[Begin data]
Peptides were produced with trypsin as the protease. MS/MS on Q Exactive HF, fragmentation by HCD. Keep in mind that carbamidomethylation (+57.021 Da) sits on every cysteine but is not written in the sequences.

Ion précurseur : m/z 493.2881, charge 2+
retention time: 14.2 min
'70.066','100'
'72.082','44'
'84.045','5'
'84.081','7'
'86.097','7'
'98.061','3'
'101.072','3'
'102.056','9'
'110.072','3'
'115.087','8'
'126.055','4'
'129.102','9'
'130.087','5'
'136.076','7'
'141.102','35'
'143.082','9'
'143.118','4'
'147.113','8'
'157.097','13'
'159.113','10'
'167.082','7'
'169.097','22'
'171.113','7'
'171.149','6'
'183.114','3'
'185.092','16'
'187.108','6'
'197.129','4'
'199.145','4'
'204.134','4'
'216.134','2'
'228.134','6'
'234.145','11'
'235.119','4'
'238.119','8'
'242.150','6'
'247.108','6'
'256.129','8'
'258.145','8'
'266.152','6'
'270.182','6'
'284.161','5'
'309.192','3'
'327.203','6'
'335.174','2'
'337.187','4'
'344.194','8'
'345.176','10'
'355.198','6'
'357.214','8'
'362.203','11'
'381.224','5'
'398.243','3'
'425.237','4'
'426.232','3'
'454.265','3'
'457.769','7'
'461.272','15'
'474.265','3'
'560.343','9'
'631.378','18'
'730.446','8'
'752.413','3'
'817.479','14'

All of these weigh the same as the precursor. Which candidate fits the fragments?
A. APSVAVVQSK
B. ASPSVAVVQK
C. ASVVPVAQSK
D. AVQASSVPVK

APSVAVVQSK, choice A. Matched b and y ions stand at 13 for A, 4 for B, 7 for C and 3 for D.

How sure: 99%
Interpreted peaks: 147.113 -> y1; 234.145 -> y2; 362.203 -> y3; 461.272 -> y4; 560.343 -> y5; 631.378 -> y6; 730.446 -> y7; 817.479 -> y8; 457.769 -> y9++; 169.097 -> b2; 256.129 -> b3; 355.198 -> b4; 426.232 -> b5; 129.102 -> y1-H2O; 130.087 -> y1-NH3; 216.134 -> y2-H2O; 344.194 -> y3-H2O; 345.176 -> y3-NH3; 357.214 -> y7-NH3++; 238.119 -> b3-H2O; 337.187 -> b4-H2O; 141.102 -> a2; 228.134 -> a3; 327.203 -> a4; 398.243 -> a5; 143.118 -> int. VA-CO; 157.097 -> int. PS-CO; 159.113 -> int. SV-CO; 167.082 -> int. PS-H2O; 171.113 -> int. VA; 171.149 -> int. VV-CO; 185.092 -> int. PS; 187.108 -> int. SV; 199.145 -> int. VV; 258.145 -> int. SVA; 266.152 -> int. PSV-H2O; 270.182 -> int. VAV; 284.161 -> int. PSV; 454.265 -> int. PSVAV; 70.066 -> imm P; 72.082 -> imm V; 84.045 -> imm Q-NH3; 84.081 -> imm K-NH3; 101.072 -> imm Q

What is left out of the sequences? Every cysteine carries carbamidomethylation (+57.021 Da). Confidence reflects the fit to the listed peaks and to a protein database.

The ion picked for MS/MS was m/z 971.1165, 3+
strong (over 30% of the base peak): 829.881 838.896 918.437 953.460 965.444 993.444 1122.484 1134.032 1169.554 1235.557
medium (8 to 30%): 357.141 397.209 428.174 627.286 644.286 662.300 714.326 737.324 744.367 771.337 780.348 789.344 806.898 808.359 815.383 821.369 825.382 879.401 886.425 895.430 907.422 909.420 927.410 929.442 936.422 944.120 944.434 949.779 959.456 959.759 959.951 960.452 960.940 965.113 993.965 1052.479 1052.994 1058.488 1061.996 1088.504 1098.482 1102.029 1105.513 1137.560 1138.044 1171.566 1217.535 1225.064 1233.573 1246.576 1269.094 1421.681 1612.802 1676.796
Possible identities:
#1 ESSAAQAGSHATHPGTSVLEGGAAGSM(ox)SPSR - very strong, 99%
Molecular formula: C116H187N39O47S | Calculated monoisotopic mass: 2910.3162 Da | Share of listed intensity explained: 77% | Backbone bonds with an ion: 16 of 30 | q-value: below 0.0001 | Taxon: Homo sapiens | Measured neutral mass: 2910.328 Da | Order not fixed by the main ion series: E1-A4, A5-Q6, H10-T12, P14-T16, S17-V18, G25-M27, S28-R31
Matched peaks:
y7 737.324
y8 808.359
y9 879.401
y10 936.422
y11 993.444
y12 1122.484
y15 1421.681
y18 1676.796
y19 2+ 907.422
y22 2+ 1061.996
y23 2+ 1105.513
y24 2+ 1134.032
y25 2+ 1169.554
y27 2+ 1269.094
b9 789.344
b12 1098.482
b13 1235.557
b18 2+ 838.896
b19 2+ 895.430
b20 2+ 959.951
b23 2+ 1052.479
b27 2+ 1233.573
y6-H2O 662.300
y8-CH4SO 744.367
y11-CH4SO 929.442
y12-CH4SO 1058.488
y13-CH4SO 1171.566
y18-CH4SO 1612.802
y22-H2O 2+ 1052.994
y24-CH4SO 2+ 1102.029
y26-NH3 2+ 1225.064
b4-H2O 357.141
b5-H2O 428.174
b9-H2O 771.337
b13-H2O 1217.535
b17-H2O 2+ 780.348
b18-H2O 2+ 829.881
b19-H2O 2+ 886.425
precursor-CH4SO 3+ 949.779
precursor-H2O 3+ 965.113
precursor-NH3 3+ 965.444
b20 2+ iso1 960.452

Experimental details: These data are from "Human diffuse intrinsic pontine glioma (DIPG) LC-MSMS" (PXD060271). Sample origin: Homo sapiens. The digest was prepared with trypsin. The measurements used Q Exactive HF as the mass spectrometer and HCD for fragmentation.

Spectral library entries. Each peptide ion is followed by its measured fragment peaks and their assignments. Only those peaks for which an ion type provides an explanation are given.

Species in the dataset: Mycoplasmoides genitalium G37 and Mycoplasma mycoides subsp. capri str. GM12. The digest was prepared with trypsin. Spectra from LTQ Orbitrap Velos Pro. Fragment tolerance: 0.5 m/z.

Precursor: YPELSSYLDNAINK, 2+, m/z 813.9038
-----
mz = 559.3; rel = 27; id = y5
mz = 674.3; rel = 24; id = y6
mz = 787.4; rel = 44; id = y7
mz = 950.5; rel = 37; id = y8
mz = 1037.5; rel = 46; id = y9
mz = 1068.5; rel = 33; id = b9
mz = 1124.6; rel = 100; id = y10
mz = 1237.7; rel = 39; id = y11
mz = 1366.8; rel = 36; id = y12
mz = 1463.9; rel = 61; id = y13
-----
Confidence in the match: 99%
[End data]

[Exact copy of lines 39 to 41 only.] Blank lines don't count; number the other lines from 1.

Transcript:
'242.150','6'
'247.108','6'
'256.129','8'